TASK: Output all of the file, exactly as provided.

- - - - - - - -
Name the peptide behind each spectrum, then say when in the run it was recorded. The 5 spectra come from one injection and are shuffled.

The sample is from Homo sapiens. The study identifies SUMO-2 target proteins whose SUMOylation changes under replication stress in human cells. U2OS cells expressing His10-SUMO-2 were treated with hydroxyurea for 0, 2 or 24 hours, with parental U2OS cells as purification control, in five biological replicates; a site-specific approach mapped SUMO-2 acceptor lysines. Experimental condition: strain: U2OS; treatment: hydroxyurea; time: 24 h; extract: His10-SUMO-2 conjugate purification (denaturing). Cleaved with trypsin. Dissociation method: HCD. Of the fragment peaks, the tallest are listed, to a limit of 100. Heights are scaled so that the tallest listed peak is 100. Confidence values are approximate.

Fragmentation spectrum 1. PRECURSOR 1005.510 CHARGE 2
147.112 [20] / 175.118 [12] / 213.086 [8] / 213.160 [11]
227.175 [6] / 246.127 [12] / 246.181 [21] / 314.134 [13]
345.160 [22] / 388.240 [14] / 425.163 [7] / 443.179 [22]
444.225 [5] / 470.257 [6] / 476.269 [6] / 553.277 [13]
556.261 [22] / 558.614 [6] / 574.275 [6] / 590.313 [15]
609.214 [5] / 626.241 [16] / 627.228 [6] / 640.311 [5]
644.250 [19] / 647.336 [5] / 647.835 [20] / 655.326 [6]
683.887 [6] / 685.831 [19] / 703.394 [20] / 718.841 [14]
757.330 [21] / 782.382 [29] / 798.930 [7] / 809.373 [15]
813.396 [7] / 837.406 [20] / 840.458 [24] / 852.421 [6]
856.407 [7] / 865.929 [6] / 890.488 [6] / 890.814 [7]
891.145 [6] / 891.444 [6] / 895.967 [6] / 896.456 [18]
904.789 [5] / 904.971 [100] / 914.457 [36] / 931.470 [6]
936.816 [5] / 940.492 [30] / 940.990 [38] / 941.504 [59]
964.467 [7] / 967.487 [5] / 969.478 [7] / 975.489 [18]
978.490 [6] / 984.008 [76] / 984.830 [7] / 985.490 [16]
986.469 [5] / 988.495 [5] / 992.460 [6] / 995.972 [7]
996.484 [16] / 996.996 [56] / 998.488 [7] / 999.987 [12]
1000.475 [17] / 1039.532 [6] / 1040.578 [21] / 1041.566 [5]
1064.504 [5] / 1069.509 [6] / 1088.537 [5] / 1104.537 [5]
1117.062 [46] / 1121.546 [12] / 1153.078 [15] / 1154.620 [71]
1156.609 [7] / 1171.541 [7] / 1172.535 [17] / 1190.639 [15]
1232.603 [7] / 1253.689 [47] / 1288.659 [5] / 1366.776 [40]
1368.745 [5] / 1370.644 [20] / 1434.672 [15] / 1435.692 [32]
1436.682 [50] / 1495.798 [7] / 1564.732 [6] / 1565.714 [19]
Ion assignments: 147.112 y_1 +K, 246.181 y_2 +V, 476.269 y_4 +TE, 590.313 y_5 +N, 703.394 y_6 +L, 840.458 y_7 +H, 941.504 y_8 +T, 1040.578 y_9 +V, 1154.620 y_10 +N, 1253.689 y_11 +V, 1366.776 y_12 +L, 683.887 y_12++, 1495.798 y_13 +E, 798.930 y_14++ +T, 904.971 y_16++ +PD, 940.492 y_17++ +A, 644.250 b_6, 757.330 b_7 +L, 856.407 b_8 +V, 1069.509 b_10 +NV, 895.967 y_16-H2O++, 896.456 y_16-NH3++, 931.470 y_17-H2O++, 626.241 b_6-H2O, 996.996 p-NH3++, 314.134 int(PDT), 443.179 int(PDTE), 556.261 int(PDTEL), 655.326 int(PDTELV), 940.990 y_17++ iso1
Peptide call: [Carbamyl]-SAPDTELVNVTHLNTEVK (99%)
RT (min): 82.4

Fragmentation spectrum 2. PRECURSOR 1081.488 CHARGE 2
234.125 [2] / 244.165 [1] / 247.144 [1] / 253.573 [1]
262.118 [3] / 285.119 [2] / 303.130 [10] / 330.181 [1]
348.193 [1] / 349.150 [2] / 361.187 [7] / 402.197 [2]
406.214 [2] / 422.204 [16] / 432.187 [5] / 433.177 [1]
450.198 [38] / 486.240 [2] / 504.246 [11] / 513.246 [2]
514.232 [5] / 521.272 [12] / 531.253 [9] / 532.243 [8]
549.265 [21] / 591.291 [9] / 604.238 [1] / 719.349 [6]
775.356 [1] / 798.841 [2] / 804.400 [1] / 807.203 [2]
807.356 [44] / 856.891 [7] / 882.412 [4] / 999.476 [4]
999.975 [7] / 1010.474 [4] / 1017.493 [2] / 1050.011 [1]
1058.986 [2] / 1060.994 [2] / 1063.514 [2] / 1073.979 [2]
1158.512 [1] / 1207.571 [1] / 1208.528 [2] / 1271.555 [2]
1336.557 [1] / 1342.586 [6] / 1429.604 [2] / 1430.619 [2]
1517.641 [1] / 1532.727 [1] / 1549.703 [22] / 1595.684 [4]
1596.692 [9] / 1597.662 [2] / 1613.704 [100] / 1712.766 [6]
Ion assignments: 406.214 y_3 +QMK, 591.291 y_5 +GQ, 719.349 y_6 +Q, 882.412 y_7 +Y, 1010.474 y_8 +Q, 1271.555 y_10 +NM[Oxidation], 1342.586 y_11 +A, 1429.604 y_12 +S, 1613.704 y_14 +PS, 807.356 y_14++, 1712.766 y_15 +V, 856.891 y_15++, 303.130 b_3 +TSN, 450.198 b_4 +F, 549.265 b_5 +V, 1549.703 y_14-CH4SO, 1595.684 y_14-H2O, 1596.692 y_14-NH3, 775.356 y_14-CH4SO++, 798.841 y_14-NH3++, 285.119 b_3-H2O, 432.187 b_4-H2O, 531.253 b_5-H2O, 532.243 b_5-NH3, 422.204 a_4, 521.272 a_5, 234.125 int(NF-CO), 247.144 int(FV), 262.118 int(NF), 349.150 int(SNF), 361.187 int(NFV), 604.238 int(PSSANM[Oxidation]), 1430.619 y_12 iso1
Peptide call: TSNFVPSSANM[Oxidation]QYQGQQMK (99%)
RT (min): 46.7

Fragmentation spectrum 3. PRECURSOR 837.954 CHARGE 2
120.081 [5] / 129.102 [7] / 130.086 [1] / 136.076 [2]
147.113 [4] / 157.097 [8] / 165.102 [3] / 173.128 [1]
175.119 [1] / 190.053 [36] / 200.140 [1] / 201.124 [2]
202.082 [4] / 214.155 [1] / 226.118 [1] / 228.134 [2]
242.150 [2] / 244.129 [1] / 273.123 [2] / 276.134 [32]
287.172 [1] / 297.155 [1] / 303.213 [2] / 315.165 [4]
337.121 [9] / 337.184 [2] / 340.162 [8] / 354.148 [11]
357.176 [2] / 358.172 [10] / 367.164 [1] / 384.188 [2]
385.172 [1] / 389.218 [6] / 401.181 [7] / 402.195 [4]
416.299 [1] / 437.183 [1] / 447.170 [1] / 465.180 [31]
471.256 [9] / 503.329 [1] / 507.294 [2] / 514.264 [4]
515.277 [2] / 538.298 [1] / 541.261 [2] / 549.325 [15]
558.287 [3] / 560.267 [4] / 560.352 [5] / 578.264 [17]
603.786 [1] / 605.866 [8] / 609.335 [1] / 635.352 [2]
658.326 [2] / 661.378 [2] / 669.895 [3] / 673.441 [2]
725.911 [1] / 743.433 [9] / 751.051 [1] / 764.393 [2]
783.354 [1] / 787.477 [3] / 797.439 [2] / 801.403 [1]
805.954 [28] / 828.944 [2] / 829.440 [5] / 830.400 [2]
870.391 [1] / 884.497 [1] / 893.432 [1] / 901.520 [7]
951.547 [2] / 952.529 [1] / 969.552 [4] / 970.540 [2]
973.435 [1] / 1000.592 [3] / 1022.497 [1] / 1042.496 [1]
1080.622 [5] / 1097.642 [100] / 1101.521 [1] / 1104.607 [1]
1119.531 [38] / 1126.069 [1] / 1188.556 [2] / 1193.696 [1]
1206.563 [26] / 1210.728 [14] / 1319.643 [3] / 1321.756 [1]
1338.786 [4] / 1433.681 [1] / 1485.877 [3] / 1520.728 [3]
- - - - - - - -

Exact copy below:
Name the peptide behind each spectrum, then say when in the run it was recorded. The 5 spectra come from one injection and are shuffled.

The sample is from Homo sapiens. The study identifies SUMO-2 target proteins whose SUMOylation changes under replication stress in human cells. U2OS cells expressing His10-SUMO-2 were treated with hydroxyurea for 0, 2 or 24 hours, with parental U2OS cells as purification control, in five biological replicates; a site-specific approach mapped SUMO-2 acceptor lysines. Experimental condition: strain: U2OS; treatment: hydroxyurea; time: 24 h; extract: His10-SUMO-2 conjugate purification (denaturing). Cleaved with trypsin. Dissociation method: HCD. Of the fragment peaks, the tallest are listed, to a limit of 100. Heights are scaled so that the tallest listed peak is 100. Confidence values are approximate.

Fragmentation spectrum 1. PRECURSOR 1005.510 CHARGE 2
147.112 [20] / 175.118 [12] / 213.086 [8] / 213.160 [11]
227.175 [6] / 246.127 [12] / 246.181 [21] / 314.134 [13]
345.160 [22] / 388.240 [14] / 425.163 [7] / 443.179 [22]
444.225 [5] / 470.257 [6] / 476.269 [6] / 553.277 [13]
556.261 [22] / 558.614 [6] / 574.275 [6] / 590.313 [15]
609.214 [5] / 626.241 [16] / 627.228 [6] / 640.311 [5]
644.250 [19] / 647.336 [5] / 647.835 [20] / 655.326 [6]
683.887 [6] / 685.831 [19] / 703.394 [20] / 718.841 [14]
757.330 [21] / 782.382 [29] / 798.930 [7] / 809.373 [15]
813.396 [7] / 837.406 [20] / 840.458 [24] / 852.421 [6]
856.407 [7] / 865.929 [6] / 890.488 [6] / 890.814 [7]
891.145 [6] / 891.444 [6] / 895.967 [6] / 896.456 [18]
904.789 [5] / 904.971 [100] / 914.457 [36] / 931.470 [6]
936.816 [5] / 940.492 [30] / 940.990 [38] / 941.504 [59]
964.467 [7] / 967.487 [5] / 969.478 [7] / 975.489 [18]
978.490 [6] / 984.008 [76] / 984.830 [7] / 985.490 [16]
986.469 [5] / 988.495 [5] / 992.460 [6] / 995.972 [7]
996.484 [16] / 996.996 [56] / 998.488 [7] / 999.987 [12]
1000.475 [17] / 1039.532 [6] / 1040.578 [21] / 1041.566 [5]
1064.504 [5] / 1069.509 [6] / 1088.537 [5] / 1104.537 [5]
1117.062 [46] / 1121.546 [12] / 1153.078 [15] / 1154.620 [71]
1156.609 [7] / 1171.541 [7] / 1172.535 [17] / 1190.639 [15]
1232.603 [7] / 1253.689 [47] / 1288.659 [5] / 1366.776 [40]
1368.745 [5] / 1370.644 [20] / 1434.672 [15] / 1435.692 [32]
1436.682 [50] / 1495.798 [7] / 1564.732 [6] / 1565.714 [19]
Ion assignments: 147.112 y_1 +K, 246.181 y_2 +V, 476.269 y_4 +TE, 590.313 y_5 +N, 703.394 y_6 +L, 840.458 y_7 +H, 941.504 y_8 +T, 1040.578 y_9 +V, 1154.620 y_10 +N, 1253.689 y_11 +V, 1366.776 y_12 +L, 683.887 y_12++, 1495.798 y_13 +E, 798.930 y_14++ +T, 904.971 y_16++ +PD, 940.492 y_17++ +A, 644.250 b_6, 757.330 b_7 +L, 856.407 b_8 +V, 1069.509 b_10 +NV, 895.967 y_16-H2O++, 896.456 y_16-NH3++, 931.470 y_17-H2O++, 626.241 b_6-H2O, 996.996 p-NH3++, 314.134 int(PDT), 443.179 int(PDTE), 556.261 int(PDTEL), 655.326 int(PDTELV), 940.990 y_17++ iso1
Peptide call: [Carbamyl]-SAPDTELVNVTHLNTEVK (99%)
RT (min): 82.4

Fragmentation spectrum 2. PRECURSOR 1081.488 CHARGE 2
234.125 [2] / 244.165 [1] / 247.144 [1] / 253.573 [1]
262.118 [3] / 285.119 [2] / 303.130 [10] / 330.181 [1]
348.193 [1] / 349.150 [2] / 361.187 [7] / 402.197 [2]
406.214 [2] / 422.204 [16] / 432.187 [5] / 433.177 [1]
450.198 [38] / 486.240 [2] / 504.246 [11] / 513.246 [2]
514.232 [5] / 521.272 [12] / 531.253 [9] / 532.243 [8]
549.265 [21] / 591.291 [9] / 604.238 [1] / 719.349 [6]
775.356 [1] / 798.841 [2] / 804.400 [1] / 807.203 [2]
807.356 [44] / 856.891 [7] / 882.412 [4] / 999.476 [4]
999.975 [7] / 1010.474 [4] / 1017.493 [2] / 1050.011 [1]
1058.986 [2] / 1060.994 [2] / 1063.514 [2] / 1073.979 [2]
1158.512 [1] / 1207.571 [1] / 1208.528 [2] / 1271.555 [2]
1336.557 [1] / 1342.586 [6] / 1429.604 [2] / 1430.619 [2]
1517.641 [1] / 1532.727 [1] / 1549.703 [22] / 1595.684 [4]
1596.692 [9] / 1597.662 [2] / 1613.704 [100] / 1712.766 [6]
Ion assignments: 406.214 y_3 +QMK, 591.291 y_5 +GQ, 719.349 y_6 +Q, 882.412 y_7 +Y, 1010.474 y_8 +Q, 1271.555 y_10 +NM[Oxidation], 1342.586 y_11 +A, 1429.604 y_12 +S, 1613.704 y_14 +PS, 807.356 y_14++, 1712.766 y_15 +V, 856.891 y_15++, 303.130 b_3 +TSN, 450.198 b_4 +F, 549.265 b_5 +V, 1549.703 y_14-CH4SO, 1595.684 y_14-H2O, 1596.692 y_14-NH3, 775.356 y_14-CH4SO++, 798.841 y_14-NH3++, 285.119 b_3-H2O, 432.187 b_4-H2O, 531.253 b_5-H2O, 532.243 b_5-NH3, 422.204 a_4, 521.272 a_5, 234.125 int(NF-CO), 247.144 int(FV), 262.118 int(NF), 349.150 int(SNF), 361.187 int(NFV), 604.238 int(PSSANM[Oxidation]), 1430.619 y_12 iso1
Peptide call: TSNFVPSSANM[Oxidation]QYQGQQMK (99%)
RT (min): 46.7

Fragmentation spectrum 3. PRECURSOR 837.954 CHARGE 2
120.081 [5] / 129.102 [7] / 130.086 [1] / 136.076 [2]
147.113 [4] / 157.097 [8] / 165.102 [3] / 173.128 [1]
175.119 [1] / 190.053 [36] / 200.140 [1] / 201.124 [2]
202.082 [4] / 214.155 [1] / 226.118 [1] / 228.134 [2]
242.150 [2] / 244.129 [1] / 273.123 [2] / 276.134 [32]
287.172 [1] / 297.155 [1] / 303.213 [2] / 315.165 [4]
337.121 [9] / 337.184 [2] / 340.162 [8] / 354.148 [11]
357.176 [2] / 358.172 [10] / 367.164 [1] / 384.188 [2]
385.172 [1] / 389.218 [6] / 401.181 [7] / 402.195 [4]
416.299 [1] / 437.183 [1] / 447.170 [1] / 465.180 [31]
471.256 [9] / 503.329 [1] / 507.294 [2] / 514.264 [4]
515.277 [2] / 538.298 [1] / 541.261 [2] / 549.325 [15]
558.287 [3] / 560.267 [4] / 560.352 [5] / 578.264 [17]
603.786 [1] / 605.866 [8] / 609.335 [1] / 635.352 [2]
658.326 [2] / 661.378 [2] / 669.895 [3] / 673.441 [2]
725.911 [1] / 743.433 [9] / 751.051 [1] / 764.393 [2]
783.354 [1] / 787.477 [3] / 797.439 [2] / 801.403 [1]
805.954 [28] / 828.944 [2] / 829.440 [5] / 830.400 [2]
870.391 [1] / 884.497 [1] / 893.432 [1] / 901.520 [7]
951.547 [2] / 952.529 [1] / 969.552 [4] / 970.540 [2]
973.435 [1] / 1000.592 [3] / 1022.497 [1] / 1042.496 [1]
1080.622 [5] / 1097.642 [100] / 1101.521 [1] / 1104.607 [1]
1119.531 [38] / 1126.069 [1] / 1188.556 [2] / 1193.696 [1]
1206.563 [26] / 1210.728 [14] / 1319.643 [3] / 1321.756 [1]
1338.786 [4] / 1433.681 [1] / 1485.877 [3] / 1520.728 [3]